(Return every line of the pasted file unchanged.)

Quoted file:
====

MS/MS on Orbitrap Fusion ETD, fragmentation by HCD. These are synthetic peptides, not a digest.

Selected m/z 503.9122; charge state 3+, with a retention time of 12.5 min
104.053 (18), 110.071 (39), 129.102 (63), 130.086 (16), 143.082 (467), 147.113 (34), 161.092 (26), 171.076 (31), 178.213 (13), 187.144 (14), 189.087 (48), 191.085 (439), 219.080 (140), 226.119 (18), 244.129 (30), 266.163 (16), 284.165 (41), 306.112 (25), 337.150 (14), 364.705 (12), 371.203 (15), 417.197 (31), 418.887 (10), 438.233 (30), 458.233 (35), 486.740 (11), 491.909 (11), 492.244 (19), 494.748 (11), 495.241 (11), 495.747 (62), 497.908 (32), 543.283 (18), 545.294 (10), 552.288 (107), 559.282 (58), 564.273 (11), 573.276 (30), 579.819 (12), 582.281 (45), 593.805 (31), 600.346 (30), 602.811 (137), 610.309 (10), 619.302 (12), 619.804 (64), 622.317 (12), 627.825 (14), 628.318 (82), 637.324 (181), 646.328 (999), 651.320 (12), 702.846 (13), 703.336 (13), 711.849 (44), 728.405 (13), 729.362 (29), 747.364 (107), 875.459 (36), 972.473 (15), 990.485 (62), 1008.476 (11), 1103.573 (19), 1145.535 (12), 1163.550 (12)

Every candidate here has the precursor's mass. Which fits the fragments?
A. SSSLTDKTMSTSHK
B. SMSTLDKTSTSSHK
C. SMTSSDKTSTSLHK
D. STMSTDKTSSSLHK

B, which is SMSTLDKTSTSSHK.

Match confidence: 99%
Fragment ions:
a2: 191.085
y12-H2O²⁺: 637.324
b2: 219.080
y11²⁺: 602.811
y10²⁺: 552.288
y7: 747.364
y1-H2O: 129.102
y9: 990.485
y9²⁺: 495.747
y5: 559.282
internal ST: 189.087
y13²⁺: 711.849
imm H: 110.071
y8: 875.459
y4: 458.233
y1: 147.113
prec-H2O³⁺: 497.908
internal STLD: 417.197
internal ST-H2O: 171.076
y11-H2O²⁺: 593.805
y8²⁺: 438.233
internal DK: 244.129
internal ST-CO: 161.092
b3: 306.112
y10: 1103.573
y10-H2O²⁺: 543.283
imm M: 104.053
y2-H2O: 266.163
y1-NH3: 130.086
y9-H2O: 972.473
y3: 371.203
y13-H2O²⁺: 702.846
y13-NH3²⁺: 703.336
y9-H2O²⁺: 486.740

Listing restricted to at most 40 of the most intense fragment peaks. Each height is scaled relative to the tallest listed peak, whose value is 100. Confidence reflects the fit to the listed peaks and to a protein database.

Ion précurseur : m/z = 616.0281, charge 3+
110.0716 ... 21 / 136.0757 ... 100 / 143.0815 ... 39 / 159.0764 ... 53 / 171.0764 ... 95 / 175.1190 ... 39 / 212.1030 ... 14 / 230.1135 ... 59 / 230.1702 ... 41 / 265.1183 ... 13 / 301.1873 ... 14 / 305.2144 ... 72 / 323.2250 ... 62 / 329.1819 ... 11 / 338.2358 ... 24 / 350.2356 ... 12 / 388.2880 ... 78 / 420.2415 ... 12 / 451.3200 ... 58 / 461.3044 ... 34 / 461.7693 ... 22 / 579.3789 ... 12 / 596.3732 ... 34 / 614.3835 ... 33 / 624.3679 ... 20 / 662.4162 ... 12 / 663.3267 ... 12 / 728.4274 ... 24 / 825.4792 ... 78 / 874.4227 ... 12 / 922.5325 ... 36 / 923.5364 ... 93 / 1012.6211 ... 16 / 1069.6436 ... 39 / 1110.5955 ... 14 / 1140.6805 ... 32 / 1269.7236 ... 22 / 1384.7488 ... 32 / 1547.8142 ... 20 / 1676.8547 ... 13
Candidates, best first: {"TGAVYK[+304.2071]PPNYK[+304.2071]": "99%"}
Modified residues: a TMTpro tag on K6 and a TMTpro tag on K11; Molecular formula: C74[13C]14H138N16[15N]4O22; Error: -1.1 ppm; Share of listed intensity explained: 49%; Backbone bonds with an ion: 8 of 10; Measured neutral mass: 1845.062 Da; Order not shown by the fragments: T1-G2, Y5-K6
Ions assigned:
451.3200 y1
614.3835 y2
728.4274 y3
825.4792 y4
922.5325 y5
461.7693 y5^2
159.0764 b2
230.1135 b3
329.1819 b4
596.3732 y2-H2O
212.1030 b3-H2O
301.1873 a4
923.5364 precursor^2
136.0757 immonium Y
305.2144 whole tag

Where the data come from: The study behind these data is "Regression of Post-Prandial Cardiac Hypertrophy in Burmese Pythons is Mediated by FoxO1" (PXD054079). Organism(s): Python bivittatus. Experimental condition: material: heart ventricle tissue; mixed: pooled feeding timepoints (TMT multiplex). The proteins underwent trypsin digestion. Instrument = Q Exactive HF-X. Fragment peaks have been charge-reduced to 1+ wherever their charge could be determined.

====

MS/MS on Orbitrap Fusion ETD, fragmentation by HCD. These are synthetic peptides, not a digest.

Selected m/z 503.9122; charge state 3+, with a retention time of 12.5 min
104.053 (18), 110.071 (39), 129.102 (63), 130.086 (16), 143.082 (467), 147.113 (34), 161.092 (26), 171.076 (31), 178.213 (13), 187.144 (14), 189.087 (48), 191.085 (439), 219.080 (140), 226.119 (18), 244.129 (30), 266.163 (16), 284.165 (41), 306.112 (25), 337.150 (14), 364.705 (12), 371.203 (15), 417.197 (31), 418.887 (10), 438.233 (30), 458.233 (35), 486.740 (11), 491.909 (11), 492.244 (19), 494.748 (11), 495.241 (11), 495.747 (62), 497.908 (32), 543.283 (18), 545.294 (10), 552.288 (107), 559.282 (58), 564.273 (11), 573.276 (30), 579.819 (12), 582.281 (45), 593.805 (31), 600.346 (30), 602.811 (137), 610.309 (10), 619.302 (12), 619.804 (64), 622.317 (12), 627.825 (14), 628.318 (82), 637.324 (181), 646.328 (999), 651.320 (12), 702.846 (13), 703.336 (13), 711.849 (44), 728.405 (13), 729.362 (29), 747.364 (107), 875.459 (36), 972.473 (15), 990.485 (62), 1008.476 (11), 1103.573 (19), 1145.535 (12), 1163.550 (12)

Every candidate here has the precursor's mass. Which fits the fragments?
A. SSSLTDKTMSTSHK
B. SMSTLDKTSTSSHK
C. SMTSSDKTSTSLHK
D. STMSTDKTSSSLHK

B, which is SMSTLDKTSTSSHK.

Match confidence: 99%
Fragment ions:
a2: 191.085
y12-H2O²⁺: 637.324
b2: 219.080
y11²⁺: 602.811
y10²⁺: 552.288
y7: 747.364
y1-H2O: 129.102
y9: 990.485
y9²⁺: 495.747
y5: 559.282
internal ST: 189.087
y13²⁺: 711.849
imm H: 110.071
y8: 875.459
y4: 458.233
y1: 147.113
prec-H2O³⁺: 497.908
internal STLD: 417.197
internal ST-H2O: 171.076
y11-H2O²⁺: 593.805
y8²⁺: 438.233
internal DK: 244.129
internal ST-CO: 161.092
b3: 306.112
y10: 1103.573
y10-H2O²⁺: 543.283
imm M: 104.053
y2-H2O: 266.163
y1-NH3: 130.086
y9-H2O: 972.473
y3: 371.203
y13-H2O²⁺: 702.846
y13-NH3²⁺: 703.336
y9-H2O²⁺: 486.740

Listing restricted to at most 40 of the most intense fragment peaks. Each height is scaled relative to the tallest listed peak, whose value is 100. Confidence reflects the fit to the listed peaks and to a protein database.

Ion précurseur : m/z = 616.0281, charge 3+
110.0716 ... 21 / 136.0757 ... 100 / 143.0815 ... 39 / 159.0764 ... 53 / 171.0764 ... 95 / 175.1190 ... 39 / 212.1030 ... 14 / 230.1135 ... 59 / 230.1702 ... 41 / 265.1183 ... 13 / 301.1873 ... 14 / 305.2144 ... 72 / 323.2250 ... 62 / 329.1819 ... 11 / 338.2358 ... 24 / 350.2356 ... 12 / 388.2880 ... 78 / 420.2415 ... 12 / 451.3200 ... 58 / 461.3044 ... 34 / 461.7693 ... 22 / 579.3789 ... 12 / 596.3732 ... 34 / 614.3835 ... 33 / 624.3679 ... 20 / 662.4162 ... 12 / 663.3267 ... 12 / 728.4274 ... 24 / 825.4792 ... 78 / 874.4227 ... 12 / 922.5325 ... 36 / 923.5364 ... 93 / 1012.6211 ... 16 / 1069.6436 ... 39 / 1110.5955 ... 14 / 1140.6805 ... 32 / 1269.7236 ... 22 / 1384.7488 ... 32 / 1547.8142 ... 20 / 1676.8547 ... 13
Candidates, best first: {"TGAVYK[+304.2071]PPNYK[+304.2071]": "99%"}
Modified residues: a TMTpro tag on K6 and a TMTpro tag on K11; Molecular formula: C74[13C]14H138N16[15N]4O22; Error: -1.1 ppm; Share of listed intensity explained: 49%; Backbone bonds with an ion: 8 of 10; Measured neutral mass: 1845.062 Da; Order not shown by the fragments: T1-G2, Y5-K6
Ions assigned:
451.3200 y1
614.3835 y2
728.4274 y3
825.4792 y4
922.5325 y5
461.7693 y5^2
159.0764 b2
230.1135 b3
329.1819 b4
596.3732 y2-H2O
212.1030 b3-H2O
301.1873 a4
923.5364 precursor^2
136.0757 immonium Y
305.2144 whole tag

Where the data come from: The study behind these data is "Regression of Post-Prandial Cardiac Hypertrophy in Burmese Pythons is Mediated by FoxO1" (PXD054079). Organism(s): Python bivittatus. Experimental condition: material: heart ventricle tissue; mixed: pooled feeding timepoints (TMT multiplex). The proteins underwent trypsin digestion. Instrument = Q Exactive HF-X. Fragment peaks have been charge-reduced to 1+ wherever their charge could be determined.